Recent studies indicate major discrepancies between the perception of privacy protection in Canada and the reality behind the ability of companies to protect personal information. A recent report from Advertising Standards Canada and MacLaren McCann indicates widespread willingness among Canadians to share personal information, with up to 79% exchanging their data to obtain a benefit. Trust in companies is increasing as up to 80% of Canadians believe their personal data is adequately protected. Unfortunately, the privacy landscape in Canada may suffer as a result of a false sense of privacy, according to a privacy professional and author of “Managing Personal Information: Insights on Corporate Risk and Opportunity for Privacy-Savvy Leaders” (Carswell, 2012).
The President and principal Risk Advisor of Toronto-based Informatica Corporation, Claudiu Popa says “we have been watching these studies come in and individually, they offer significant insight into the state of privacy but a cross-sectional analysis reveals a barometric predictor of the impact of personal information breaches over the short to medium term. The picture that emerges is anything but rosy. That’s why we felt it was important to write this book” he added. According to the Edelman Privacy Risk Index, 62% of companies say their organization does not possess the expertise or technology to effectively protect personal information. The severity of these implications is underlined by a reported 15% annual increase in the number of companies that suffer from external privacy and security breaches (according to Ernst & Young).
While 73% of Canadians appear to show a surprising lack of concern over the information they submit online, they also indicate that they are aware that their Internet activities are tracked for marketing purposes. The majority are willing to share location data, shopping data and other information used for promotional purposes. The critical factor for Canadian companies is that 72 percent of respondents said they worry about the erosion of personal privacy even as they continue to share information online. In fact, the majority of Canadians do not want companies to share personal information with third parties and would prefer to have control over the shared data. The current study’s findings independently support the book’s perspectives as it offers solutions to prevent privacy breaches and their costly outcomes.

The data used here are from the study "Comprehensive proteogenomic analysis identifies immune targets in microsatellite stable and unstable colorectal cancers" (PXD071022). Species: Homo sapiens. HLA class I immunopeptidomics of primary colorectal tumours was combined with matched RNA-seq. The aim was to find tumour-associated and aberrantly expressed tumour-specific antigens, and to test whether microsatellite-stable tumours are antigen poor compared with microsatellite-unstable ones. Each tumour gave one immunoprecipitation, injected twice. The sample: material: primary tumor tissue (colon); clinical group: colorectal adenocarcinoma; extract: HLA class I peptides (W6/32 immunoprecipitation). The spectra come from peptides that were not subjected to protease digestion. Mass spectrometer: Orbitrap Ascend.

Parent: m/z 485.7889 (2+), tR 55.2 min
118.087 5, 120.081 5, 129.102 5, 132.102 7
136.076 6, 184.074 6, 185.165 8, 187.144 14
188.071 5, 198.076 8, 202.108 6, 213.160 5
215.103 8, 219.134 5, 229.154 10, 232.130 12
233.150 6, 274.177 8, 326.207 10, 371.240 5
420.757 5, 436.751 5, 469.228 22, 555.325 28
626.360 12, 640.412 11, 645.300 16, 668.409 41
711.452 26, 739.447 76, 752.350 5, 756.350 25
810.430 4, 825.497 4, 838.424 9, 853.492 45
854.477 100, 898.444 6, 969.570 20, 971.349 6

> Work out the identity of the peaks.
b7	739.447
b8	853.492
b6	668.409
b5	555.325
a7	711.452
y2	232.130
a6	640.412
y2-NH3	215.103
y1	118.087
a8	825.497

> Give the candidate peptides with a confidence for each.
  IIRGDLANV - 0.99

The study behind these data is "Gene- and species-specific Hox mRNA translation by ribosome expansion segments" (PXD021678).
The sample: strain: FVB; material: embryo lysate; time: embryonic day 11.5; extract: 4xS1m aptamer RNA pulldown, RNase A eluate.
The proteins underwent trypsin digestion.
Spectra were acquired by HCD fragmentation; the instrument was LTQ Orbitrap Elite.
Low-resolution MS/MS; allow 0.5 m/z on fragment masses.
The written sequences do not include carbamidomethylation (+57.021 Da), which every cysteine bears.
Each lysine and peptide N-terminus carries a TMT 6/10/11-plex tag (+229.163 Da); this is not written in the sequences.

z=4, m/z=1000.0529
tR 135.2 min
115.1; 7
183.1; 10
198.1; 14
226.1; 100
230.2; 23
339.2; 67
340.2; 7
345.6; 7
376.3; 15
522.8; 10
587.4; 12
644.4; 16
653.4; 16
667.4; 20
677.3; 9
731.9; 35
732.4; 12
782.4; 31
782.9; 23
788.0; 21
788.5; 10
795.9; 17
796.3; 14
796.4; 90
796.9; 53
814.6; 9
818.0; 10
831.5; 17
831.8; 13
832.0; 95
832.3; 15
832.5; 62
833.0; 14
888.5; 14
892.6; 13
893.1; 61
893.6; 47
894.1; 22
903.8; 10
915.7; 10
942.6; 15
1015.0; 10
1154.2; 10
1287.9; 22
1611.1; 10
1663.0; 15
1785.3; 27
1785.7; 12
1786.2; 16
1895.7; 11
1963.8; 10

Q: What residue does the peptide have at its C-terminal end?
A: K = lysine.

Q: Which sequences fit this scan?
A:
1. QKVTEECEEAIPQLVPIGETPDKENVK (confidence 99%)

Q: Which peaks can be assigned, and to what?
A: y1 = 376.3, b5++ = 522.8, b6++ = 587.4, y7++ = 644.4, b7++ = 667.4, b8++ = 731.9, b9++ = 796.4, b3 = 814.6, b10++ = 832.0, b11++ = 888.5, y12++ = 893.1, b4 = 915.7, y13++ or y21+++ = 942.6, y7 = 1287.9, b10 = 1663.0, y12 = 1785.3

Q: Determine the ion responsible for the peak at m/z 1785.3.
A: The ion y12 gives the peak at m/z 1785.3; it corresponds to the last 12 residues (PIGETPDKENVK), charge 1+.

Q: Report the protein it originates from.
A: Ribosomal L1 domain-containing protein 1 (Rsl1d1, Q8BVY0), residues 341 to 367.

According to Claudiu Popa “89 percent of Canadians believe that they’re already sharing too much information online and they’re not hypocrites, they realize that they need to share information to get things done. Three quarters of consumers will abandon a company if information was accessed without permission. It’s simply the way the economy, and the world as a whole, work. Unfortunately organizations that haven’t yet read the book misinterpret the need of individuals to share information as a willingness to surrender personal details or even a weakness to be capitalized on. This is a dangerous conclusion to draw, and 57% of companies appear to support this view, because they said they do not consider privacy and the protection of personal information to be a corporate priority while 53 percent mistakenly believe that a data breach would not tarnish their reputation. 61% do not even enforce full compliance with laws and regulations.”
At an approximate cost of $200 per compromised record, the average per-incident cost to companies has often exceeded $7 million over the past few years and will continue to climb with changes in legislation surrounding mandatory breach notification and anti-spam provisions. Between consumer concern, regulatory enforcement and litigation carving deeply into Canadian privacy operations, there should be no question that companies of all sizes need to place an absolute priority on compliance and enforcement, but it is often the damaging reputational impact and media scrutiny that convince firms to get serious about personal information protection. “Managing Personal Information” offers actionable guidance to enable the proper implementation of privacy programs within Canadian organizations.
“Managing Personal Information” is a uniquely Canadian collaborative effort to improve privacy and security practices at the higher levels of public and private leadership. The book’s notable authors provide exclusive new content along with a foreword by the Ontario Information and Privacy Commissioner, Ann Cavoukian.